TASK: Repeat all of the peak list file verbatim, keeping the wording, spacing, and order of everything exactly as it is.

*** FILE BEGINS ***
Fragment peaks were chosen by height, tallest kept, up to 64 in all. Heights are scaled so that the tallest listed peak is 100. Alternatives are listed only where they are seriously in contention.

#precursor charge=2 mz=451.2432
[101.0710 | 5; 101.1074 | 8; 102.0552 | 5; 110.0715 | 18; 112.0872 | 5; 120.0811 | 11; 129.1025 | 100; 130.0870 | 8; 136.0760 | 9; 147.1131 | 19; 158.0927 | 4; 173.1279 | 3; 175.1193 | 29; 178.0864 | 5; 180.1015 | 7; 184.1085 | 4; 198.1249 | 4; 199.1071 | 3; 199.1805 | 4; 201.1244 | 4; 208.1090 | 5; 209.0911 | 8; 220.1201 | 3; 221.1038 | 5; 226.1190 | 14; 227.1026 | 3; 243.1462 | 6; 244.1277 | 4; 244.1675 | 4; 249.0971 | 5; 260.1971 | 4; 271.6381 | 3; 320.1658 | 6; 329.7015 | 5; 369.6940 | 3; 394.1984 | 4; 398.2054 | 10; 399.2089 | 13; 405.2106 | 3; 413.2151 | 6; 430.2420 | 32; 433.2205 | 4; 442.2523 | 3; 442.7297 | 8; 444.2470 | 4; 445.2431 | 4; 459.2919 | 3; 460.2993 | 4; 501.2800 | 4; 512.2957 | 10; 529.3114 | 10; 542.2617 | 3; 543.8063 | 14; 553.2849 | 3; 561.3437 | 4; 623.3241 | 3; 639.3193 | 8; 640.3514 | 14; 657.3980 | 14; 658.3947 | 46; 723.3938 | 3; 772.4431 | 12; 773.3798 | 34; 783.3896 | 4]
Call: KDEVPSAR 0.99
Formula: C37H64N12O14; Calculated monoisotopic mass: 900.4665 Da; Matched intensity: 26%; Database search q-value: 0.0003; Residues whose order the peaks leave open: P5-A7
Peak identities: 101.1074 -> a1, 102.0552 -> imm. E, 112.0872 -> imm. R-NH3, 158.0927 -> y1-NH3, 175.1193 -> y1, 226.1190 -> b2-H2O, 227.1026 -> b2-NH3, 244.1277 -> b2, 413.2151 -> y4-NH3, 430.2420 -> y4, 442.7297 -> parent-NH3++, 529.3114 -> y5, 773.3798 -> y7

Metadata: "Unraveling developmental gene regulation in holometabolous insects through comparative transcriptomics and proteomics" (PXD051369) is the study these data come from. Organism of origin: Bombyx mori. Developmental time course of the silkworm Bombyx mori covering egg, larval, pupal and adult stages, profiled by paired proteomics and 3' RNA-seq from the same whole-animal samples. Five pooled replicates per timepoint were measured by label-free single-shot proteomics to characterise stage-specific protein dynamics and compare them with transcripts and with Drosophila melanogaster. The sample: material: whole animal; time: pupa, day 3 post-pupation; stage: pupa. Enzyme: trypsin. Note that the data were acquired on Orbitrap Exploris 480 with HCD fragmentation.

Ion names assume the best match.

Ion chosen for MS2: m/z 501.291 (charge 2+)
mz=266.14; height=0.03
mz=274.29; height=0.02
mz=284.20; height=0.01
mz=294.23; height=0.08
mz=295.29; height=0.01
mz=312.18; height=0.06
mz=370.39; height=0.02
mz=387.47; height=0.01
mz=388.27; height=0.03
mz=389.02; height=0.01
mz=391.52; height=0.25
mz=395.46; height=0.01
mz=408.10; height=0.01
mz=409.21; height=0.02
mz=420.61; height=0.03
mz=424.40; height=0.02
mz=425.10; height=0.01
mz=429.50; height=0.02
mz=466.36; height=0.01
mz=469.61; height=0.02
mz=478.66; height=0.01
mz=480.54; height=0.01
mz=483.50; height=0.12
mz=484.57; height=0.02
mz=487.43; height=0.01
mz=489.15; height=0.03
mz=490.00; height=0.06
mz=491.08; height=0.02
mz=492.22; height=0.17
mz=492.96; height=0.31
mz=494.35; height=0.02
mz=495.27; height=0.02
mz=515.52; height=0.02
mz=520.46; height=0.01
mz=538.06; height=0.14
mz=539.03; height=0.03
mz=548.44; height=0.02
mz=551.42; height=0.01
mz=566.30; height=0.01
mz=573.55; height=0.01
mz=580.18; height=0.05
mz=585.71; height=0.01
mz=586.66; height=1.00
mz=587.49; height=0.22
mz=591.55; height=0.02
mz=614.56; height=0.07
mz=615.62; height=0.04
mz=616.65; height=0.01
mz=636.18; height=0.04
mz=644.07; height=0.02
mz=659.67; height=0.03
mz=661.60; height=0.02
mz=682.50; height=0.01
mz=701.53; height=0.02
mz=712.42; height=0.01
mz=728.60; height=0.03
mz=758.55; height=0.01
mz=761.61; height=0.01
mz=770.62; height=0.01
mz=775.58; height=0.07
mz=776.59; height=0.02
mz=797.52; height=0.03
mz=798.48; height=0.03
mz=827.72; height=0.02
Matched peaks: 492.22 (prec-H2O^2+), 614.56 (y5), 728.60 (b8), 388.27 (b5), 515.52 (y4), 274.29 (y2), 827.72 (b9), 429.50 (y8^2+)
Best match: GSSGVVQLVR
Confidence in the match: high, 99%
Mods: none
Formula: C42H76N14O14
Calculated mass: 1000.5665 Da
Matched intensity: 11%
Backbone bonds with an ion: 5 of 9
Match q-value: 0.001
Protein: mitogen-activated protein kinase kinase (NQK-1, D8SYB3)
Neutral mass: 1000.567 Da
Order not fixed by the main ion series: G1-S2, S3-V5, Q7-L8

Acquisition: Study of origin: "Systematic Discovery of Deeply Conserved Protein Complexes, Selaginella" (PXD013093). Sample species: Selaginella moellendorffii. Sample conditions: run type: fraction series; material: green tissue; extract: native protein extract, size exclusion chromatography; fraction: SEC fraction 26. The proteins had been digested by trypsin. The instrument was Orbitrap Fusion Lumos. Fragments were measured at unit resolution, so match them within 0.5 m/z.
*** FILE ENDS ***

Fragment peaks were chosen by height, tallest kept, up to 64 in all. Heights are scaled so that the tallest listed peak is 100. Alternatives are listed only where they are seriously in contention.

#precursor charge=2 mz=451.2432
[101.0710 | 5; 101.1074 | 8; 102.0552 | 5; 110.0715 | 18; 112.0872 | 5; 120.0811 | 11; 129.1025 | 100; 130.0870 | 8; 136.0760 | 9; 147.1131 | 19; 158.0927 | 4; 173.1279 | 3; 175.1193 | 29; 178.0864 | 5; 180.1015 | 7; 184.1085 | 4; 198.1249 | 4; 199.1071 | 3; 199.1805 | 4; 201.1244 | 4; 208.1090 | 5; 209.0911 | 8; 220.1201 | 3; 221.1038 | 5; 226.1190 | 14; 227.1026 | 3; 243.1462 | 6; 244.1277 | 4; 244.1675 | 4; 249.0971 | 5; 260.1971 | 4; 271.6381 | 3; 320.1658 | 6; 329.7015 | 5; 369.6940 | 3; 394.1984 | 4; 398.2054 | 10; 399.2089 | 13; 405.2106 | 3; 413.2151 | 6; 430.2420 | 32; 433.2205 | 4; 442.2523 | 3; 442.7297 | 8; 444.2470 | 4; 445.2431 | 4; 459.2919 | 3; 460.2993 | 4; 501.2800 | 4; 512.2957 | 10; 529.3114 | 10; 542.2617 | 3; 543.8063 | 14; 553.2849 | 3; 561.3437 | 4; 623.3241 | 3; 639.3193 | 8; 640.3514 | 14; 657.3980 | 14; 658.3947 | 46; 723.3938 | 3; 772.4431 | 12; 773.3798 | 34; 783.3896 | 4]
Call: KDEVPSAR 0.99
Formula: C37H64N12O14; Calculated monoisotopic mass: 900.4665 Da; Matched intensity: 26%; Database search q-value: 0.0003; Residues whose order the peaks leave open: P5-A7
Peak identities: 101.1074 -> a1, 102.0552 -> imm. E, 112.0872 -> imm. R-NH3, 158.0927 -> y1-NH3, 175.1193 -> y1, 226.1190 -> b2-H2O, 227.1026 -> b2-NH3, 244.1277 -> b2, 413.2151 -> y4-NH3, 430.2420 -> y4, 442.7297 -> parent-NH3++, 529.3114 -> y5, 773.3798 -> y7

Metadata: "Unraveling developmental gene regulation in holometabolous insects through comparative transcriptomics and proteomics" (PXD051369) is the study these data come from. Organism of origin: Bombyx mori. Developmental time course of the silkworm Bombyx mori covering egg, larval, pupal and adult stages, profiled by paired proteomics and 3' RNA-seq from the same whole-animal samples. Five pooled replicates per timepoint were measured by label-free single-shot proteomics to characterise stage-specific protein dynamics and compare them with transcripts and with Drosophila melanogaster. The sample: material: whole animal; time: pupa, day 3 post-pupation; stage: pupa. Enzyme: trypsin. Note that the data were acquired on Orbitrap Exploris 480 with HCD fragmentation.

Ion names assume the best match.

Ion chosen for MS2: m/z 501.291 (charge 2+)
mz=266.14; height=0.03
mz=274.29; height=0.02
mz=284.20; height=0.01
mz=294.23; height=0.08
mz=295.29; height=0.01
mz=312.18; height=0.06
mz=370.39; height=0.02
mz=387.47; height=0.01
mz=388.27; height=0.03
mz=389.02; height=0.01
mz=391.52; height=0.25
mz=395.46; height=0.01
mz=408.10; height=0.01
mz=409.21; height=0.02
mz=420.61; height=0.03
mz=424.40; height=0.02
mz=425.10; height=0.01
mz=429.50; height=0.02
mz=466.36; height=0.01
mz=469.61; height=0.02
mz=478.66; height=0.01
mz=480.54; height=0.01
mz=483.50; height=0.12
mz=484.57; height=0.02
mz=487.43; height=0.01
mz=489.15; height=0.03
mz=490.00; height=0.06
mz=491.08; height=0.02
mz=492.22; height=0.17
mz=492.96; height=0.31
mz=494.35; height=0.02
mz=495.27; height=0.02
mz=515.52; height=0.02
mz=520.46; height=0.01
mz=538.06; height=0.14
mz=539.03; height=0.03
mz=548.44; height=0.02
mz=551.42; height=0.01
mz=566.30; height=0.01
mz=573.55; height=0.01
mz=580.18; height=0.05
mz=585.71; height=0.01
mz=586.66; height=1.00
mz=587.49; height=0.22
mz=591.55; height=0.02
mz=614.56; height=0.07
mz=615.62; height=0.04
mz=616.65; height=0.01
mz=636.18; height=0.04
mz=644.07; height=0.02
mz=659.67; height=0.03
mz=661.60; height=0.02
mz=682.50; height=0.01
mz=701.53; height=0.02
mz=712.42; height=0.01
mz=728.60; height=0.03
mz=758.55; height=0.01
mz=761.61; height=0.01
mz=770.62; height=0.01
mz=775.58; height=0.07
mz=776.59; height=0.02
mz=797.52; height=0.03
mz=798.48; height=0.03
mz=827.72; height=0.02
Matched peaks: 492.22 (prec-H2O^2+), 614.56 (y5), 728.60 (b8), 388.27 (b5), 515.52 (y4), 274.29 (y2), 827.72 (b9), 429.50 (y8^2+)
Best match: GSSGVVQLVR
Confidence in the match: high, 99%
Mods: none
Formula: C42H76N14O14
Calculated mass: 1000.5665 Da
Matched intensity: 11%
Backbone bonds with an ion: 5 of 9
Match q-value: 0.001
Protein: mitogen-activated protein kinase kinase (NQK-1, D8SYB3)
Neutral mass: 1000.567 Da
Order not fixed by the main ion series: G1-S2, S3-V5, Q7-L8

Acquisition: Study of origin: "Systematic Discovery of Deeply Conserved Protein Complexes, Selaginella" (PXD013093). Sample species: Selaginella moellendorffii. Sample conditions: run type: fraction series; material: green tissue; extract: native protein extract, size exclusion chromatography; fraction: SEC fraction 26. The proteins had been digested by trypsin. The instrument was Orbitrap Fusion Lumos. Fragments were measured at unit resolution, so match them within 0.5 m/z.